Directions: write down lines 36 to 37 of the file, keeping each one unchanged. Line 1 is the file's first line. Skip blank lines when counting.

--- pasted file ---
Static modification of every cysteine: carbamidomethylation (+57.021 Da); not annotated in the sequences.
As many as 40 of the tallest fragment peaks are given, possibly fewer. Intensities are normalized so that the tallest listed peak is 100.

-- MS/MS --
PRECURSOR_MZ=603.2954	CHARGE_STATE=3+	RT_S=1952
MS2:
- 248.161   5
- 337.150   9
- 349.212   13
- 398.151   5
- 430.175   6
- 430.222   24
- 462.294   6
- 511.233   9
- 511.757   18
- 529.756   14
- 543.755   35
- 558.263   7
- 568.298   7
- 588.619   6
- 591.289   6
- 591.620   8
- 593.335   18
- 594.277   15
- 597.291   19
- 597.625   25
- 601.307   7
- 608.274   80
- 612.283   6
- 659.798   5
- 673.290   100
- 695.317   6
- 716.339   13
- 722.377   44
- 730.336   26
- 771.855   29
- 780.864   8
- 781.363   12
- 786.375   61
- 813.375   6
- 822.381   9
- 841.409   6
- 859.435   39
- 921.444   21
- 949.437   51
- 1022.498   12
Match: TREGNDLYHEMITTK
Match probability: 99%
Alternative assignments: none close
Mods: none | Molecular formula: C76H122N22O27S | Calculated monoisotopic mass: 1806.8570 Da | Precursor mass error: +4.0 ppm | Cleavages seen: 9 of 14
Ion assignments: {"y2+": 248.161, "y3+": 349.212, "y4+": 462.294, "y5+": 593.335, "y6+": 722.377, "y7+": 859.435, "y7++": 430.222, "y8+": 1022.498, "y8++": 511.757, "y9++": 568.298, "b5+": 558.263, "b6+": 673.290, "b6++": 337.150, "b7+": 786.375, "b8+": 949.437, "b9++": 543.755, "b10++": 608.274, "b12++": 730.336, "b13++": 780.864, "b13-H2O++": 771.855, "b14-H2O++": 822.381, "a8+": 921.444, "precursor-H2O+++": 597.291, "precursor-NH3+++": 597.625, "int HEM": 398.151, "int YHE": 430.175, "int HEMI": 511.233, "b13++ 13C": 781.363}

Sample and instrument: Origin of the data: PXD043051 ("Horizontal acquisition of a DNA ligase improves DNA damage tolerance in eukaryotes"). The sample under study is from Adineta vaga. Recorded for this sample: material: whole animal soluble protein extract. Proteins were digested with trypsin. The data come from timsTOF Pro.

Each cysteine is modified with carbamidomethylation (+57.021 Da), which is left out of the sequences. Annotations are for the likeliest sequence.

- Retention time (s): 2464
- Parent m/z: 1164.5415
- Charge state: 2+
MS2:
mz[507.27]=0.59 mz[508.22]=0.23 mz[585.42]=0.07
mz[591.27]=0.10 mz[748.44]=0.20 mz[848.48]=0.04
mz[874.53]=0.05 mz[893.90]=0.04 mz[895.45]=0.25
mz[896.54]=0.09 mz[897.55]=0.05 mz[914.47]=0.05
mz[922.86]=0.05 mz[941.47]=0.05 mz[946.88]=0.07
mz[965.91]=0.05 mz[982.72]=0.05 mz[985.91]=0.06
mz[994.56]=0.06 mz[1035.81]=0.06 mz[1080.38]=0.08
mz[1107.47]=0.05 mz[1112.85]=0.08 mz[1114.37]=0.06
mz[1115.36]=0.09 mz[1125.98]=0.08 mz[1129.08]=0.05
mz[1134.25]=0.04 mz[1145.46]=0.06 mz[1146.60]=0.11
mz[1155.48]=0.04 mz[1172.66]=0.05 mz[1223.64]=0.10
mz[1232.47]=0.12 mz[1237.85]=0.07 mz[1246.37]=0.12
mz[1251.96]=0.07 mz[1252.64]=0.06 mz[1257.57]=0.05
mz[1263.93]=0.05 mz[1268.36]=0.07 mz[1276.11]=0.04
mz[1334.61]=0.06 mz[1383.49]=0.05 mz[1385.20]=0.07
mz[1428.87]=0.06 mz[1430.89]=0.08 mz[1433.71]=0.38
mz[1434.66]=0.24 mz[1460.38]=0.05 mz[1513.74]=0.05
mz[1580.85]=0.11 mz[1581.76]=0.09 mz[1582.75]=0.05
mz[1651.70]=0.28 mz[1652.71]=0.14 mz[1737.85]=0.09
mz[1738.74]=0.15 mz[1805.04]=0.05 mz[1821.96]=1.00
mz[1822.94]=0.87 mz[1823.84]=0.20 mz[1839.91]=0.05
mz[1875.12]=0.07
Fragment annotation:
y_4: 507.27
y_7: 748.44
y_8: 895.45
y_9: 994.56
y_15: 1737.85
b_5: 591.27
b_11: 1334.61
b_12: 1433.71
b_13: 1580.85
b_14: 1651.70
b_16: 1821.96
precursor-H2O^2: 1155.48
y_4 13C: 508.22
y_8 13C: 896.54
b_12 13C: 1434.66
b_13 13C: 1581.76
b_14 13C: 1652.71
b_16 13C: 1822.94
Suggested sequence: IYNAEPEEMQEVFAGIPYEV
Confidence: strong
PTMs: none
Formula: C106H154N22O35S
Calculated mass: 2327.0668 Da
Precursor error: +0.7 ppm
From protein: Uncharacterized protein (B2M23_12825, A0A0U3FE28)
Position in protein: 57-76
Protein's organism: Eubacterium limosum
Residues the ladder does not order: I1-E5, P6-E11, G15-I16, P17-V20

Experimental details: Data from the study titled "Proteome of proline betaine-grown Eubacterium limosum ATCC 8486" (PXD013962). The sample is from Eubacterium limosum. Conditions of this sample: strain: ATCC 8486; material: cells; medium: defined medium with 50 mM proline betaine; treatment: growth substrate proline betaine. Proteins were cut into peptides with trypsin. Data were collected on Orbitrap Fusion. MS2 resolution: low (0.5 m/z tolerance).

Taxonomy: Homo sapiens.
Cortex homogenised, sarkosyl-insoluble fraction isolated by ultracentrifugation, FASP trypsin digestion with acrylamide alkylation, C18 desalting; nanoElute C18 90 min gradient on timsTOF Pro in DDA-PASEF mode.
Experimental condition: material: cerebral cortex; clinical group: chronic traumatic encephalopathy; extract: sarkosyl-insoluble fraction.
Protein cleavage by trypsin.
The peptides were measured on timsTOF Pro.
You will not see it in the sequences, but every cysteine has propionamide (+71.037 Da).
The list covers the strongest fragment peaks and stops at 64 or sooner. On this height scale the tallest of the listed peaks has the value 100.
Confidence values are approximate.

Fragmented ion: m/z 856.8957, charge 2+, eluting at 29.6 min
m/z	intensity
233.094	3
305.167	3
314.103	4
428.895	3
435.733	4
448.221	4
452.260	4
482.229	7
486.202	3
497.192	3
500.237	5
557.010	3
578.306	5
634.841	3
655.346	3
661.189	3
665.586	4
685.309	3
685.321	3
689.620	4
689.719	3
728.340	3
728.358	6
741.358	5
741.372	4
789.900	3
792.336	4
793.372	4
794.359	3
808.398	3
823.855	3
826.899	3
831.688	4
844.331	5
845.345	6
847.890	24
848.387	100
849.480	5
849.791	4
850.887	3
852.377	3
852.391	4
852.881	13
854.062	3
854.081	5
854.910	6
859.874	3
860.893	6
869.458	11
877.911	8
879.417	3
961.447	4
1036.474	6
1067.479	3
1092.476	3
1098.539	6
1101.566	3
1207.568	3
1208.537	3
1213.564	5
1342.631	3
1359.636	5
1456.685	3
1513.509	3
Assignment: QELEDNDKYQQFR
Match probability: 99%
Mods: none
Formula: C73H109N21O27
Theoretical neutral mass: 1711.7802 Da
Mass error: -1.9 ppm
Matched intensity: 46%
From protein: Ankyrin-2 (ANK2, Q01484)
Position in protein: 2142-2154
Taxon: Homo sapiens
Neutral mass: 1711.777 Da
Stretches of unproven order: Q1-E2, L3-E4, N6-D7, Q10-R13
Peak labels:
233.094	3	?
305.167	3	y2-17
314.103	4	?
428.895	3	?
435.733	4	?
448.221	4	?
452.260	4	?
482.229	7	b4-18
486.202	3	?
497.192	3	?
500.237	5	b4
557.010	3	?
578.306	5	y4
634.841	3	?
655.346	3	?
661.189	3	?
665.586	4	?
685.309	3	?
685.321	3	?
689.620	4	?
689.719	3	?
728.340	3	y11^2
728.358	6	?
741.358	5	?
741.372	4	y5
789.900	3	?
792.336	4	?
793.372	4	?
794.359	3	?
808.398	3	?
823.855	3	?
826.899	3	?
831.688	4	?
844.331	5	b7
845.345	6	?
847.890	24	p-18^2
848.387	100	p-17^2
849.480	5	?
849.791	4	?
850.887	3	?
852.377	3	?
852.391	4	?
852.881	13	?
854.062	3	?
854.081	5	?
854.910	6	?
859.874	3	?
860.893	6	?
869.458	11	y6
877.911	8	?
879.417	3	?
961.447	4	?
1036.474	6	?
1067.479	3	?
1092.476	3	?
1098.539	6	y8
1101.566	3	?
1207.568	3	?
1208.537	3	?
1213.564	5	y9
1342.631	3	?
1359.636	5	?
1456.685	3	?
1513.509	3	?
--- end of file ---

- 780.864   8
- 781.363   12